Children and the trauma of immigration
Immigrant children have become the collateral damage of the Trump administration’s Zero Tolerance policies aimed at their parents, as well as “bargaining chips” in the administration’s negotiations with Congress. In addition, our current administration probably hopes that its disdainful treatment of children at the border will be a deterrent to Central American families contemplating life in the U.S.
Unfortunately, the violence and poverty in Guatemala, Honduras and El Salvador is making families sufficiently desperate to underestimate the hardships of travel north by bus, truck or on foot; the trauma of crossing our southern border without papers; and the heartbreak of separation from their children during detention, including the possibility of their disappearance or even death.
Recently, I met a couple in their 20s who had just arrived from Guatemala with two little preschool girls. We were in the office of a social worker, to whom they had come for help in obtaining medical care for the mother and a lawyer to represent them at court hearings in fall. If their story seemed free of the worst disasters, they had certainly had opportunities for trauma.
Knowing virtually no English, the parents described in Spanish their crossing of the Rio Grande on inner tubes, each holding one child. Somehow they had lost track of each other as they entered U.S. territory. Encountering the border patrol, without proper documents, the parents were arrested separately and given different dates to appear in immigration court. Still, unable to find, or even communicate with each other, but knowing the address of a family member in Connecticut, the husband and wife separately made their way north, each traveling with one child, and were miraculously reunited at the home of this family member.
The little girls were pretty but frail in their fresh white blouses. They quietly occupied themselves with crayons and paper the social worker had given them, making no demands on the adults in the room. When would they be able to tell their own stories? Would their words be Spanish or in English, a language they did not yet know? In the meantime, their little bodies would hold their silent fears.
According to the National Child Traumatic Stress Network (www.nctsn.org), children may be traumatized when they fear for their lives, believe they might be injured, witness violence, experience a sudden and drastic separation from a loved one, or simply become refugees.
The parents had said little about why they had left everything to come to the U.S., and their immigration experience, as they told it, seemed comparatively benign: No one had spent significant time in detention, and both children had apparently remained with one parent. Nevertheless, crossing the Rio Grande in an inner tube, losing a parent and a sibling, and encountering the border patrol, had all been potentially traumatizing for the little girls. Moreover, although the family’s life was relatively stable for the time being, the little girls might well be re-traumatized this coming fall, when one by one, two months apart, their parents would be called before an immigration judge. Without an attorney with a well-developed argument that the family needs asylum, which the family was unlikely to afford, one or both parents might well leave court with a deportation order; the family would likely be separated, or everyone would suddenly be back in Guatemala.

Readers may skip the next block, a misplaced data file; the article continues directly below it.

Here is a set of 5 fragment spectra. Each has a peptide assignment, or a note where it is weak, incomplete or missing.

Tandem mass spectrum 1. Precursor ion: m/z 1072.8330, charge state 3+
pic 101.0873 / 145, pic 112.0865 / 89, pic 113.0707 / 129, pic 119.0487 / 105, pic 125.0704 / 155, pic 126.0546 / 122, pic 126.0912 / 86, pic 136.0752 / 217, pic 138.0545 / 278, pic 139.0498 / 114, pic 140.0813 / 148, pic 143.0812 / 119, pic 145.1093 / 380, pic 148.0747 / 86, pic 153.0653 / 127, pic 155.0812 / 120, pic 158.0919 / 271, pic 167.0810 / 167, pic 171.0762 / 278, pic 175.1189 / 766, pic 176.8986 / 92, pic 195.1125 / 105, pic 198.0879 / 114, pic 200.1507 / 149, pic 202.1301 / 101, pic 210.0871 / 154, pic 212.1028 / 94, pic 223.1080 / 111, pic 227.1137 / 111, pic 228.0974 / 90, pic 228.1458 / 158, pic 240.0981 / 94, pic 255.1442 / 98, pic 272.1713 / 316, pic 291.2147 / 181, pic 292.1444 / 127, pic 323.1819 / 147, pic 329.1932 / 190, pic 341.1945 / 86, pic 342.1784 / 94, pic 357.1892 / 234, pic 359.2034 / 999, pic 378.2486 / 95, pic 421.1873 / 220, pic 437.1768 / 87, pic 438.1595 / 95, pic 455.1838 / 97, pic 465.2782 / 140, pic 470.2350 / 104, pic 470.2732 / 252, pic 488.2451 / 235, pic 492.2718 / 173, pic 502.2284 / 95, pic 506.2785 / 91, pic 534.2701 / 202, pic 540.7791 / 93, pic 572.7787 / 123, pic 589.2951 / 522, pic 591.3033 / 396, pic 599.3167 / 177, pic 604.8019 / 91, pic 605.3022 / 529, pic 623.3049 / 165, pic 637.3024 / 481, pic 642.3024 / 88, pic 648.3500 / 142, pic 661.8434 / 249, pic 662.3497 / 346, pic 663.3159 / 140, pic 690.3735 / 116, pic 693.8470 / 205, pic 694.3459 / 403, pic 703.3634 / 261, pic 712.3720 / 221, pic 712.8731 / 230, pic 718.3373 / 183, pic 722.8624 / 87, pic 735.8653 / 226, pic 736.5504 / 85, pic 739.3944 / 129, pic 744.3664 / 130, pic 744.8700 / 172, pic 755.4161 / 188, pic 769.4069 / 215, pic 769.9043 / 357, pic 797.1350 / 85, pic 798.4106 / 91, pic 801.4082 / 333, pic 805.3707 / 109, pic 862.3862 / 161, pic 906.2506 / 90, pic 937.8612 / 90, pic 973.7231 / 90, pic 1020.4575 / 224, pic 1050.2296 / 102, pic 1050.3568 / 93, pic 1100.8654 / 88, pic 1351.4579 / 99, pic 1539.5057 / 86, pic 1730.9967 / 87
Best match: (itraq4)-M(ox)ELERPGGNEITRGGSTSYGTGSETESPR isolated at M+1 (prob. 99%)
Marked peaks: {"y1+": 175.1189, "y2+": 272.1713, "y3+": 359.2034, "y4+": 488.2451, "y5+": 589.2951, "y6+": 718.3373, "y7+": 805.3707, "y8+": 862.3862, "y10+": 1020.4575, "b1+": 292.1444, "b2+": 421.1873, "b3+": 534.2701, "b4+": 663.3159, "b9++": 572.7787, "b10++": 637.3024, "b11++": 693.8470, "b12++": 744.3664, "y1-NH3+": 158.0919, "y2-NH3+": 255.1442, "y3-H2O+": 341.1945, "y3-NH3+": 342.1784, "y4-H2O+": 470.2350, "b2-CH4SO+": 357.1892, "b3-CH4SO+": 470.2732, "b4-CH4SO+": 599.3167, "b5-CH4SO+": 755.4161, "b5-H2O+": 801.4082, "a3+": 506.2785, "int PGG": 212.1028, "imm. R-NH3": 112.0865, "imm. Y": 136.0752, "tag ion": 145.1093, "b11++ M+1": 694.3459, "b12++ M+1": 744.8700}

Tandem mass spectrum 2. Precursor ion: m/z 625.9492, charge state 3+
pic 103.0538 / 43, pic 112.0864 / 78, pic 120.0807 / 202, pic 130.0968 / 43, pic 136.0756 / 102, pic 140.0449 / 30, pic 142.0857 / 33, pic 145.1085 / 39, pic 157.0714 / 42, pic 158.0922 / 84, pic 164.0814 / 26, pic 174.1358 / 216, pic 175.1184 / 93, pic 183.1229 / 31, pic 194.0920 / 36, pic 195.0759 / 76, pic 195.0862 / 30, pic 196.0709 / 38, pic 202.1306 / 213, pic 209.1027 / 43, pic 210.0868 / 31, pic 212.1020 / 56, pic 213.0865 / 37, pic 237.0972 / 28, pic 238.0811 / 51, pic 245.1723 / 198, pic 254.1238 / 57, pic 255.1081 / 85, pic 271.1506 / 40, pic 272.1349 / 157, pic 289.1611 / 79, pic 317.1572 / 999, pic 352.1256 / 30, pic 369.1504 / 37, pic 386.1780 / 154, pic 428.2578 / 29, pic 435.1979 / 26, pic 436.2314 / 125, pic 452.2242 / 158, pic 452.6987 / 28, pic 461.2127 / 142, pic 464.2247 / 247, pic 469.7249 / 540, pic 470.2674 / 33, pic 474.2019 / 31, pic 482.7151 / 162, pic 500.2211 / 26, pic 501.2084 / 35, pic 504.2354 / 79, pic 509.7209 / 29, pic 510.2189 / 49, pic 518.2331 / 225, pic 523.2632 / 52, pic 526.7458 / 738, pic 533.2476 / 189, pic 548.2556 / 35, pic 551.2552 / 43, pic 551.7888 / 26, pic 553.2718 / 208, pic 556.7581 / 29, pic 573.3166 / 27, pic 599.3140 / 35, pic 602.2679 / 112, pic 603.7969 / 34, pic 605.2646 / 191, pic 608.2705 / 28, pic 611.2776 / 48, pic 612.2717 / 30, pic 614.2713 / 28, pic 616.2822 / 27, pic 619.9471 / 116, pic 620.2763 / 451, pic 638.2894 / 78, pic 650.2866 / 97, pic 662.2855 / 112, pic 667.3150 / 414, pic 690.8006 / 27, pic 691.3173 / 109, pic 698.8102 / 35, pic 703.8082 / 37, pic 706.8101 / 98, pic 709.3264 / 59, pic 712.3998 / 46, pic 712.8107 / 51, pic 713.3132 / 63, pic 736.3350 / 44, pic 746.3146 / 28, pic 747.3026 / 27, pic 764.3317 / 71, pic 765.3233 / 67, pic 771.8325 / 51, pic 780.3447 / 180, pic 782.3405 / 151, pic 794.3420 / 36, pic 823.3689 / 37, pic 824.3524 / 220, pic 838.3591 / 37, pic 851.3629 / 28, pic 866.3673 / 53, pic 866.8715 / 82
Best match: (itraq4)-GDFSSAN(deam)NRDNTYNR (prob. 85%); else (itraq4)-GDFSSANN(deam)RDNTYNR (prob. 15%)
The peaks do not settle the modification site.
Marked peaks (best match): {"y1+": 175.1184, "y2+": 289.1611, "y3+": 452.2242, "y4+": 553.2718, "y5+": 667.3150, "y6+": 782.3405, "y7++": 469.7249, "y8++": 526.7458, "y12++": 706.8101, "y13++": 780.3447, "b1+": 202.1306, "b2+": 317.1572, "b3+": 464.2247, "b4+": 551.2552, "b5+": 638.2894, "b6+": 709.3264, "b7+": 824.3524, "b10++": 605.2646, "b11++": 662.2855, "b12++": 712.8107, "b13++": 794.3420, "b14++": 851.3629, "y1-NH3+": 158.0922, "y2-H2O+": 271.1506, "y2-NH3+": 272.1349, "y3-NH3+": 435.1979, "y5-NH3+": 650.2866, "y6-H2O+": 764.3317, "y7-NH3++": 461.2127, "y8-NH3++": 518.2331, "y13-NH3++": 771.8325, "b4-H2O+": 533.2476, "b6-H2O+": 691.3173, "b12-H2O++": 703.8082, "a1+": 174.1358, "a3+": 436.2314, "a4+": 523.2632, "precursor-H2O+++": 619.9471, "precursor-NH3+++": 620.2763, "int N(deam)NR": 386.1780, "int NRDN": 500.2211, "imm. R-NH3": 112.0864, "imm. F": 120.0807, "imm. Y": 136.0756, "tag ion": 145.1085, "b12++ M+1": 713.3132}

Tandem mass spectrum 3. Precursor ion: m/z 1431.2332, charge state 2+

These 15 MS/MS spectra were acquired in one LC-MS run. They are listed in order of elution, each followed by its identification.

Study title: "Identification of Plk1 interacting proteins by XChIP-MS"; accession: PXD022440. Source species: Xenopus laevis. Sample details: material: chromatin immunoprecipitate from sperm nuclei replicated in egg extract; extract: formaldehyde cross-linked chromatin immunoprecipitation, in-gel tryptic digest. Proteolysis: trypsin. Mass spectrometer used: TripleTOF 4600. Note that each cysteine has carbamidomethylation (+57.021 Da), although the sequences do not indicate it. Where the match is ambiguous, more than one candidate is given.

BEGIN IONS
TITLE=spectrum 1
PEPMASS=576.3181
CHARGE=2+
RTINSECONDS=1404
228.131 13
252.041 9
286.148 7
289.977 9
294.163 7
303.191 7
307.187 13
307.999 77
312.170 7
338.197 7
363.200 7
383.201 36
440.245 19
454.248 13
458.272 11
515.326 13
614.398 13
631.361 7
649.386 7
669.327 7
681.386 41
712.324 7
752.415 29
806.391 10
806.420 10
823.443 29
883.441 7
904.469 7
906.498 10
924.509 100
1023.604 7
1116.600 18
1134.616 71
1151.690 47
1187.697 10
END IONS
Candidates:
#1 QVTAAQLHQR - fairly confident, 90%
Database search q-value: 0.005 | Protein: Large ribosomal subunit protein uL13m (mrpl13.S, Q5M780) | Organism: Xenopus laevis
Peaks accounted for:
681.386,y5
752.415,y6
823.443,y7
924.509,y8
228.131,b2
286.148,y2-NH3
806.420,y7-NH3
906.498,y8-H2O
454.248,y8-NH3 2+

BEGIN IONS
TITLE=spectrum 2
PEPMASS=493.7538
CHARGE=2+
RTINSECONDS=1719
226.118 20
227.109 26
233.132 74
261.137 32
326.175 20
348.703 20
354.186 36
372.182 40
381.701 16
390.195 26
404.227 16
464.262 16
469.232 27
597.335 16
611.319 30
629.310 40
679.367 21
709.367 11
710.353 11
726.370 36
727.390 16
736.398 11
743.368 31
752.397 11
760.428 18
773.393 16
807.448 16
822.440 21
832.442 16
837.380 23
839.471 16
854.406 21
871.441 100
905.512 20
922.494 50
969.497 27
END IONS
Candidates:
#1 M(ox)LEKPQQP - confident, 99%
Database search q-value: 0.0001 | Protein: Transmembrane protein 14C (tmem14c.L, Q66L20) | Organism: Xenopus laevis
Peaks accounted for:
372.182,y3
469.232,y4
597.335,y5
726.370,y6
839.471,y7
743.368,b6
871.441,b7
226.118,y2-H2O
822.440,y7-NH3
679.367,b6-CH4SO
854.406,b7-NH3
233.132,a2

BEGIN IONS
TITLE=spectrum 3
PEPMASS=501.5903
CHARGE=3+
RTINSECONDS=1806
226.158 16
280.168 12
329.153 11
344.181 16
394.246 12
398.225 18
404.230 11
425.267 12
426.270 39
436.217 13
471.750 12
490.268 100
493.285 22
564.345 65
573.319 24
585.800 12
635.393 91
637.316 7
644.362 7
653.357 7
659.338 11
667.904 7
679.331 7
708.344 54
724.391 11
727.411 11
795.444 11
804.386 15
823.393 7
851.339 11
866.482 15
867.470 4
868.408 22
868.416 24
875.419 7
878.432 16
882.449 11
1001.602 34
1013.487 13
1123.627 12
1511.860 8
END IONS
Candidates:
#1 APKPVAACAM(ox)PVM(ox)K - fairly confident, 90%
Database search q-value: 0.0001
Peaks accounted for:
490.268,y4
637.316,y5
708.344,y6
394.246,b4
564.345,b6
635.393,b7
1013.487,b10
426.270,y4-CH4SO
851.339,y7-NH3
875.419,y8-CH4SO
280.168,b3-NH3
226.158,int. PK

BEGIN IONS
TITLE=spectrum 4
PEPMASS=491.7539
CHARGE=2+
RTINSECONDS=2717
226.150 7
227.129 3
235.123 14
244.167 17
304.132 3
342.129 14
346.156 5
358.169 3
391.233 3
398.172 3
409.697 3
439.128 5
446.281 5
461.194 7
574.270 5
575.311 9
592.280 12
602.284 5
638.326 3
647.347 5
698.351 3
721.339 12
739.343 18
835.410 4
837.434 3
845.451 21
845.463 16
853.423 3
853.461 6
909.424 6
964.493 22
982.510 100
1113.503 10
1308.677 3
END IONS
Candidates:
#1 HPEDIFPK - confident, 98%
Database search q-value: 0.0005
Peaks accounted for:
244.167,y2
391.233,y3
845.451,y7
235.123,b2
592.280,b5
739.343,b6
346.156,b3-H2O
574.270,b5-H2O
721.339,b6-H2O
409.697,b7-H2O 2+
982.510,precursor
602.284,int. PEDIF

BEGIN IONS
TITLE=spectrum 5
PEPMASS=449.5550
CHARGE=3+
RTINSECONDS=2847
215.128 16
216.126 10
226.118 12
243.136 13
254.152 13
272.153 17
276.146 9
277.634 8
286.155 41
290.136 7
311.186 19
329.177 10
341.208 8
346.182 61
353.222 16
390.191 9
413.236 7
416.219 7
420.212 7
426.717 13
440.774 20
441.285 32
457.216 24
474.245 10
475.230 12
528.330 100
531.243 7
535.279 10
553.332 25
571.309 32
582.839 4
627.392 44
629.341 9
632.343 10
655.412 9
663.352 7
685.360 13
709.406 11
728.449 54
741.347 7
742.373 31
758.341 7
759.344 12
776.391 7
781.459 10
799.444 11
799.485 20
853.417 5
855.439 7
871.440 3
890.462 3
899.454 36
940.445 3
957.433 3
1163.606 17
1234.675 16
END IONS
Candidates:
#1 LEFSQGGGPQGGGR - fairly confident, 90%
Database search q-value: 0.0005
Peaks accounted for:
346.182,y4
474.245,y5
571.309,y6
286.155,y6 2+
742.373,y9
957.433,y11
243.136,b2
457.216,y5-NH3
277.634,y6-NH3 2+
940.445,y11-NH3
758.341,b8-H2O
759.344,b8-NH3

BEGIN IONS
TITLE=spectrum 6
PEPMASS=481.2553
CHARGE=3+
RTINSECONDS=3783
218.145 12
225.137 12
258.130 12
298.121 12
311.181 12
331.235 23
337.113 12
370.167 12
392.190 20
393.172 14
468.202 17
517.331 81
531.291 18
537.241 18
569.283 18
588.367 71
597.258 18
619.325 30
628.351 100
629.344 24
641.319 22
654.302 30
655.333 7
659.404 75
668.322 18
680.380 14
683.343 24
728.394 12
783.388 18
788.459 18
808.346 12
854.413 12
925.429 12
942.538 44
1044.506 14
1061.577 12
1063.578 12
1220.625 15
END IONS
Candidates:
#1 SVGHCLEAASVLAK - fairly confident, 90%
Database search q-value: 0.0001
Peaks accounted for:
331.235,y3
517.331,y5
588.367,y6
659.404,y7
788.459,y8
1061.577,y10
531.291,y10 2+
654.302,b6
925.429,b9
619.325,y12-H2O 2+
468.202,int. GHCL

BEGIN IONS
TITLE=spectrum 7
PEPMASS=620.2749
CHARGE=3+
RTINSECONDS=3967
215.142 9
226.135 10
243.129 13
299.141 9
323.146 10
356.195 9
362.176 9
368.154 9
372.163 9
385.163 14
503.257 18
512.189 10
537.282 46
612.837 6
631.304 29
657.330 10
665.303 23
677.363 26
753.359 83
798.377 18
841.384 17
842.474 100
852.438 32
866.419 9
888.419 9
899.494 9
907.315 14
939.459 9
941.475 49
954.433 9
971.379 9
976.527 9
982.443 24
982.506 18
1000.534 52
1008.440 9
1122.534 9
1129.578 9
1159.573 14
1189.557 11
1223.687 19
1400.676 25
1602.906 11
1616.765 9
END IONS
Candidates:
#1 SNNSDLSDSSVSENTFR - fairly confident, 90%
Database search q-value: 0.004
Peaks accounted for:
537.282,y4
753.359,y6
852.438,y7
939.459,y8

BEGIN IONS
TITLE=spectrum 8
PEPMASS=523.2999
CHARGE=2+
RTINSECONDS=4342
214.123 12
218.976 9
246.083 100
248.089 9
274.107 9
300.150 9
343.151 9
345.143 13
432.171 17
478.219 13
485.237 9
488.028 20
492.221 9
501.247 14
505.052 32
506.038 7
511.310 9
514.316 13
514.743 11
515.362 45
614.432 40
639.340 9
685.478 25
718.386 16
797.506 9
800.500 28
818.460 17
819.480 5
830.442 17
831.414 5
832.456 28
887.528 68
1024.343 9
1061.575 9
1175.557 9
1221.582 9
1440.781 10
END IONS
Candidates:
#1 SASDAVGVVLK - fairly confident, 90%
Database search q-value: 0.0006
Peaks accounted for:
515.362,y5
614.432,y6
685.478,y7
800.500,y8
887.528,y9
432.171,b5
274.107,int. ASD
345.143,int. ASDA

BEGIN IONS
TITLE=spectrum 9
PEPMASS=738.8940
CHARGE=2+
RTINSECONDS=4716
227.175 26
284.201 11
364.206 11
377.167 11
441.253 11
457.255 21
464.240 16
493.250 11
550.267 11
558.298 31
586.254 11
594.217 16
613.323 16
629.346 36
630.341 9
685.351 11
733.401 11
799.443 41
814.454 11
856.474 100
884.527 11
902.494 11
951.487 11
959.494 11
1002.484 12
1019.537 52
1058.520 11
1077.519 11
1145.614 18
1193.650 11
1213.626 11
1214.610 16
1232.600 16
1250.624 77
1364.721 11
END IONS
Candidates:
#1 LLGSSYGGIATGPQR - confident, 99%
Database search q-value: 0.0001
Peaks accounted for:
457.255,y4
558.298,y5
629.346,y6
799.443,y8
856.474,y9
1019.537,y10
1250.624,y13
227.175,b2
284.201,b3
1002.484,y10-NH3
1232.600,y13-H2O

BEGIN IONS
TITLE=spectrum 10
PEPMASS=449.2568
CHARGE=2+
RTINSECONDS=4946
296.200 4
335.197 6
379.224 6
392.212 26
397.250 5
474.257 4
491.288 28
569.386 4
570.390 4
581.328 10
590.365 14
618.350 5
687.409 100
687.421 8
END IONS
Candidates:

The six tragic deaths of immigrant children while in detention shocked our nation. But the problem with federal policies that ignore the fragility of children goes far beyond the latest policy of holding children in detention with nothing to do because recreation and schooling are being eliminated to save money. Long after a traumatic experience, childhood survivors may suffer from emotional upset, depression, difficulties with self-regulation, inattention, academic difficulties, and trouble sleeping and eating. Childhood survivors are also more likely to have long-term health problems, to use health and mental health services, and to be involved with the child welfare and juvenile justice systems.
These are heartbreaking costs to the families who gave up their homeland for a better life — and they are costs that our country, which will become home to some of these immigrants, has not begun to consider.
Carol Ascher, who lives in Sharon, has published seven books of fiction and nonfiction, as well as many essays and stories.